You can use any text editor to edit the /etc/aliases file. The previous example shows the method for using the vi editor to edit the file. If you are not already familiar with vi, refer to Chapter 6, Using the vi Editor for instructions.
Note that the pound signs (#) you see within the /etc/aliases file have been placed there to comment out the text and sample aliases. The pound signs prevent the system from processing this information as actual aliases.
Do not place pound signs in front of aliases you add to this file, unless you intentionally want to disable an alias.
$ mail softball@texas Subject: Practice Today Let's meet at the diamond behind Building 4 after work tonight. Goodness knows we can use the practice for Saturday's game! Be there as early as you can.
The recipients would see the following:
To: softball@texas Subject: Practice Today Let's meet at the diamond behind Building 4 after work tonight. Goodness knows we can use the practice for Saturday's game! Be there as early as you can.
Notice that the To: line is not expanded.
Whenever you send mail by using a mail alias of this type, be sure to include the machine name of the machine on which it's located. If you set up a mail alias called riders on the machine freeway, then you should send your mail to riders@freeway.
Table 7-1 Comparing Mail Aliases in .mailrc and /etc/aliases
Must be root to modify?
Send message to:
Recipients list seen by recipients?
Names separated by commas?
Names all on one line?
Others can use the mail alias?
In the course of composing a message, you can use tilde commands to perform a variety of functions. Tilde commands usually consist of the tilde character (~) followed by a single character. The following table describes some of the more useful tilde characters. Some of these characters have already been introduced in this chapter.
Escapes to a shell command.
Simulates pressing Ctrl-D to mark end of file.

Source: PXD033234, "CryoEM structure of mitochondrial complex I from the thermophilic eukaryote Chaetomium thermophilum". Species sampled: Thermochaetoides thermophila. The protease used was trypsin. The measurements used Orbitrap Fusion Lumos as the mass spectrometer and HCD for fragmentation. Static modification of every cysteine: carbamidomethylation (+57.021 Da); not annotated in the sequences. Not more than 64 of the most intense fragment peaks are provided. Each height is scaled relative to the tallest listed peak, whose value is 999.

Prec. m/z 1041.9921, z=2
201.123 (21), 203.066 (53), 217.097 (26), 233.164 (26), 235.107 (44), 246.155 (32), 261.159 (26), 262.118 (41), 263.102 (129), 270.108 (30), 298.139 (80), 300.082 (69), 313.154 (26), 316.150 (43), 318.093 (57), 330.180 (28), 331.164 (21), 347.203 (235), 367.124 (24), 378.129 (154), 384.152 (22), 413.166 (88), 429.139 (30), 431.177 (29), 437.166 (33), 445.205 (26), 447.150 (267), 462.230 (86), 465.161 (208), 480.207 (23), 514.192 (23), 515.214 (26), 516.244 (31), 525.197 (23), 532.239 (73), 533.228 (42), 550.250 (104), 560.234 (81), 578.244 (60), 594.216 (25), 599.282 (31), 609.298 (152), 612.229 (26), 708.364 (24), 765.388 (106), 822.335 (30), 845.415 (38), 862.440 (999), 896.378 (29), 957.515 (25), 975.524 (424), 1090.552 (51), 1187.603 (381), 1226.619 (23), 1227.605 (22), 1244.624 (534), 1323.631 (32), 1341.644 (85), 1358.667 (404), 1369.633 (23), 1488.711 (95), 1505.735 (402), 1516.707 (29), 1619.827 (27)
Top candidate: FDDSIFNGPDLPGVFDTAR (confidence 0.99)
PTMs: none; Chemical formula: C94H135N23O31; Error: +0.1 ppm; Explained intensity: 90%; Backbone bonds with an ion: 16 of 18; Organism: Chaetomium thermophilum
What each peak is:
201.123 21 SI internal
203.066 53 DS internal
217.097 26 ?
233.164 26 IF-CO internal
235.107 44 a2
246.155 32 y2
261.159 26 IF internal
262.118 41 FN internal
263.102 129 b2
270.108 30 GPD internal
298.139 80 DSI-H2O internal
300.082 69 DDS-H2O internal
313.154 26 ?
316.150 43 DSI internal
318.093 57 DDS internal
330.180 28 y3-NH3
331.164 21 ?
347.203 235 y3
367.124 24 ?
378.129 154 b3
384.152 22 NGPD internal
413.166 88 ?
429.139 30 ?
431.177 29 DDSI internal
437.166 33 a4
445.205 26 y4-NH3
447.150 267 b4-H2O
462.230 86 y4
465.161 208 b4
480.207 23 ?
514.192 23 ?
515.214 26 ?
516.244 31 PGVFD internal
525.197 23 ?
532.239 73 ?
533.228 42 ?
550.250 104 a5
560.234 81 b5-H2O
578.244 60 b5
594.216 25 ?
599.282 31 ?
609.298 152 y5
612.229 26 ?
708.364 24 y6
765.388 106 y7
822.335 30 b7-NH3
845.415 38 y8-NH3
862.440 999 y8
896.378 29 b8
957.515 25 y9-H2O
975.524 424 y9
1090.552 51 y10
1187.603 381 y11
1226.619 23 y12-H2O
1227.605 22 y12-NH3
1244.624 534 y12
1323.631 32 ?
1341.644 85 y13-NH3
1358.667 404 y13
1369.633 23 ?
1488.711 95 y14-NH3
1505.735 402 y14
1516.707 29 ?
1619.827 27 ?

Lists a summary of tilde commands.
Adds user name(s) to the blind carbon copies (Bcc:) list.
Adds user name(s) to the carbon copies (Cc:) list.
Reads the contents of the dead.letter file into current message.
Forwards the specified message. Valid only when you send a message while you read mail.
Prompts for header lines: Subject, To, Cc, and Bcc.
Inserts text from the specified message into the current message. Valid only when you send a message while you read mail.
Prints to the screen the message that you are typing.
Simulates pressing Ctrl-C twice. If the body of the current message is not empty, the contents are saved to dead.letter.
Reads in the text from the specified file.
Changes the subject line to string.
Adds the specified name(s) to the To list.
Writes the current message without the header into the specified file.
Exits mailx. Similar to ~q except message is not saved in the dead.letter file.
Getting Help: Other mailx Commands
mailx has two help commands that display lists of commands and functions. When in command mode, you can type ? at the mailx prompt (&) to see a list of commands used in that mode. Similarly, when in input mode (for example, when writing a message), you can use the equivalent command, ~? to view a list of tilde commands (also called "tilde escapes").
The man pages contain extensive information on mailx in more technical form. To see this entry, type the command:
$ man mailx